Want to be an ally to the Black community? It starts with education.
The death of African-American man George Floyd, after he was arrested by police in Minnesota, enraged and devastated the world. As the footage of Floyd telling the police officer kneeling on his neck that he couldn’t breathe circulated online, many were left thinking about the racism which still plagues us as well as what they can do to support the Black Lives Matter movement.
There has been a surge in conversation online, with people talking about organisations to donate to, protests to attend and policy making bodies to petition. As well as this, it’s being widely acknowledged that for white people, it’s important to learn from the Black community as a starting point; to listen to their experiences and to take notes on how to be an ally, before going forward and taking action.
If you’re here to educate yourself about racism, white privilege and how we can all join together to support the Black Lives Matter movement, the below books are well worth reading.
- Black, Listed: Black British Culture Explored
Told through a list of words that are often used to describe the Black British experience (e.g. urban, woke, immigrant, fam), Boakye investigates the ways in which Black communities and individuals have been represented, oppressed, mimicked, celebrated and othered. Insightful and funny, combining history with personal musings and pop-culture references.
- Red at the Bone: Longlisted for the Women’s Prize for Fiction 2020
In this short yet sweeping narrative, we meet a well-off Black family in New York who are descended from survivors of the Tulsa race riots. As a teenage pregnancy ripples through the generations, it’s a story of family and legacy, and how difficult it can be to overcome the past.
- An American Marriage: WINNER OF THE WOMEN’S PRIZE FOR FICTION, 2019
Newlyweds Celestial and Roy seem to be living the American dream – until Roy is arrested for a sexual assault that Celestial knows he didn’t commit. While he’s imprisoned, Celestial seeks comfort in her best friend, Andre, which causes problems when Roy’s conviction is overturned and he expects to resume his love story with Celestial. Barack Obama called it a ‘moving portrayal of the effects of a wrongful conviction on a young African-American couple’ and we couldn’t agree more.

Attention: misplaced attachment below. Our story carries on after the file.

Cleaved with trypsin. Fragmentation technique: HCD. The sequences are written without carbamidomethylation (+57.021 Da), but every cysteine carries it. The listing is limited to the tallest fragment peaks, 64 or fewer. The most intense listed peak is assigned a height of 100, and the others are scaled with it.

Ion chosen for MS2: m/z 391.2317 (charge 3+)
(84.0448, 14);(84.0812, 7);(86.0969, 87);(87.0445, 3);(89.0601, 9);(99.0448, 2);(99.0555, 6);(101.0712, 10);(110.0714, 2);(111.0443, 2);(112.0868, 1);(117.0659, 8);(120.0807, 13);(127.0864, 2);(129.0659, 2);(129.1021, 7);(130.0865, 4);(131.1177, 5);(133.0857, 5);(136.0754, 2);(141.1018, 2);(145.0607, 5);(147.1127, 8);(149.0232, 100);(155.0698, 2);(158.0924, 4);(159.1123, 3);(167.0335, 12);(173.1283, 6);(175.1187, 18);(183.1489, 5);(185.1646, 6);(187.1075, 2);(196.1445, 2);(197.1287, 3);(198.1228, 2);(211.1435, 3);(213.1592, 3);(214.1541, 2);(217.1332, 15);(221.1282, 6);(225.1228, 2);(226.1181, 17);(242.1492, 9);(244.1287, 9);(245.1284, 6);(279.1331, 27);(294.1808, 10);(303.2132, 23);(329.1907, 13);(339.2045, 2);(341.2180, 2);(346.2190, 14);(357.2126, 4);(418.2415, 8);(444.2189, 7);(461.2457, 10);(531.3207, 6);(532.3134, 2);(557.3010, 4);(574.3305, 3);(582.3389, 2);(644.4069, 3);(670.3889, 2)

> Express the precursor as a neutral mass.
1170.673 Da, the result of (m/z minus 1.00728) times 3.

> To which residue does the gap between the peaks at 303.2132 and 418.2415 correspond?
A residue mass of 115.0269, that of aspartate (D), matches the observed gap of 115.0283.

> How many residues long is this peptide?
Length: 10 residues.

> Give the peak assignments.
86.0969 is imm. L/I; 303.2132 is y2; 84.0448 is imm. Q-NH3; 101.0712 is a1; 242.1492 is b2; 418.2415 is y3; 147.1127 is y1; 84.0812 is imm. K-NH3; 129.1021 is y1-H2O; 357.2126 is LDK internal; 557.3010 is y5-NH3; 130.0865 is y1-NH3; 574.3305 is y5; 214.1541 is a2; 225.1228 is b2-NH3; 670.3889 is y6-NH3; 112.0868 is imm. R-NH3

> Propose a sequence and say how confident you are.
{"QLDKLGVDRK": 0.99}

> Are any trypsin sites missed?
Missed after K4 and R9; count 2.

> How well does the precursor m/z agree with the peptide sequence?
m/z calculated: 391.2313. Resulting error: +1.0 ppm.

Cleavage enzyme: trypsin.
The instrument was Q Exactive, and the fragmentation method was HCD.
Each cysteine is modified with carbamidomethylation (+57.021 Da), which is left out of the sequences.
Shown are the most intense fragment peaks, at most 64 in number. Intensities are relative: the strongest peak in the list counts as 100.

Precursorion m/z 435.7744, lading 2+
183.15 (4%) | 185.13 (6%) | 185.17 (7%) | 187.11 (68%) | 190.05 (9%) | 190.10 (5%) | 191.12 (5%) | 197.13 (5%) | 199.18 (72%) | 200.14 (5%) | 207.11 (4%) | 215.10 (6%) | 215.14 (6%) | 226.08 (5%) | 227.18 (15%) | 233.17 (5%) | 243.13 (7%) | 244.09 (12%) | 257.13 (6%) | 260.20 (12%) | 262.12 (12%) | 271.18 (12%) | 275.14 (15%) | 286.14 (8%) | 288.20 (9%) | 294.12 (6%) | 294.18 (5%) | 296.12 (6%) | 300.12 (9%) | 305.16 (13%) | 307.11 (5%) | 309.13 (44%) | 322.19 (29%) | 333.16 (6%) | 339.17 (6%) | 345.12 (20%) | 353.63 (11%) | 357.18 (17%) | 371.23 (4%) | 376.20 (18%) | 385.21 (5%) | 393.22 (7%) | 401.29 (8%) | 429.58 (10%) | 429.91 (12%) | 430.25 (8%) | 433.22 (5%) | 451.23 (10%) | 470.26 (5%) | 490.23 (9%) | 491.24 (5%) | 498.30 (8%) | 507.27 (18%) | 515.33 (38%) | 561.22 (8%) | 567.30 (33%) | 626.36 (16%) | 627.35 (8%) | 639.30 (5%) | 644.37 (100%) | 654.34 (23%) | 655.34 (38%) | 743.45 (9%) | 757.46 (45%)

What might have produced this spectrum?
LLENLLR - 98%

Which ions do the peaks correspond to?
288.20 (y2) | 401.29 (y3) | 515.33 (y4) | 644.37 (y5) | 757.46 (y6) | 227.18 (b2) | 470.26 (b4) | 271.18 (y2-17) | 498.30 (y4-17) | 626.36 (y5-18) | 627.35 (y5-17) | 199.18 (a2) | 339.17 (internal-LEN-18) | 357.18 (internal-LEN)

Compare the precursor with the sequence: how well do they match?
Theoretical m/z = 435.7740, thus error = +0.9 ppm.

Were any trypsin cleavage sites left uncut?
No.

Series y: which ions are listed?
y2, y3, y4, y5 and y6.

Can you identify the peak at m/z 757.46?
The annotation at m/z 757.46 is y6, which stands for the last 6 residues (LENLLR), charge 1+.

- I Am Not Your Baby Mother
Brathwaite has been on a mission to make the image of motherhood more diverse since she started blogging in 2016. Her new book is an urgent part-memoir, part-manifesto, exploring what it’s really like to be a Black British mother – and all the unconscious bias, prejudice, and micro-aggressions she faces along the way.
- Queenie: Longlisted for the Women’s Prize for Fiction 2020
Meet Queenie: a young Black woman living in London, who is struggling while she’s on a ‘break’ from her long-term boyfriend, Tom. But alongside all the usual millennial problems, Queenie is also having to contend with micro-aggressions and covert racism at every turn. From the men who fetishise her body, to the women who intrusively touch her hair, it’s a revealing portrait of what it means to be a Black woman.
- I Know Why The Caged Bird Sings (Virago Modern Classics)
Angelou’s memoir is a modern classic, exploring her upbringing as a Black woman in America’s deep south in the 1930s. It’s a personal and moving insight into recent historical racism, which also illuminates hope for the future.
- Me and White Supremacy: How to Recognise Your Privilege, Combat Racism and Change the World
Saad is a hugely prominent voice on Instagram, and her book is widely considered the go-to workbook to guide you through recognising your own privilege and combatting racism. Both informative and practical, it’s essential reading for anyone looking to become a truly anti-racist ally.
- Don’t Touch My Hair
Whether straightened or stigmatised, appropriated or considered inappropriate, Black hair is never just ‘hair’. In this eye-opening and important collection of essays, Dabiri explores why Black hair matters, ranging from pre-colonial Africa, to cultural appropriation, to today’s natural hair movement.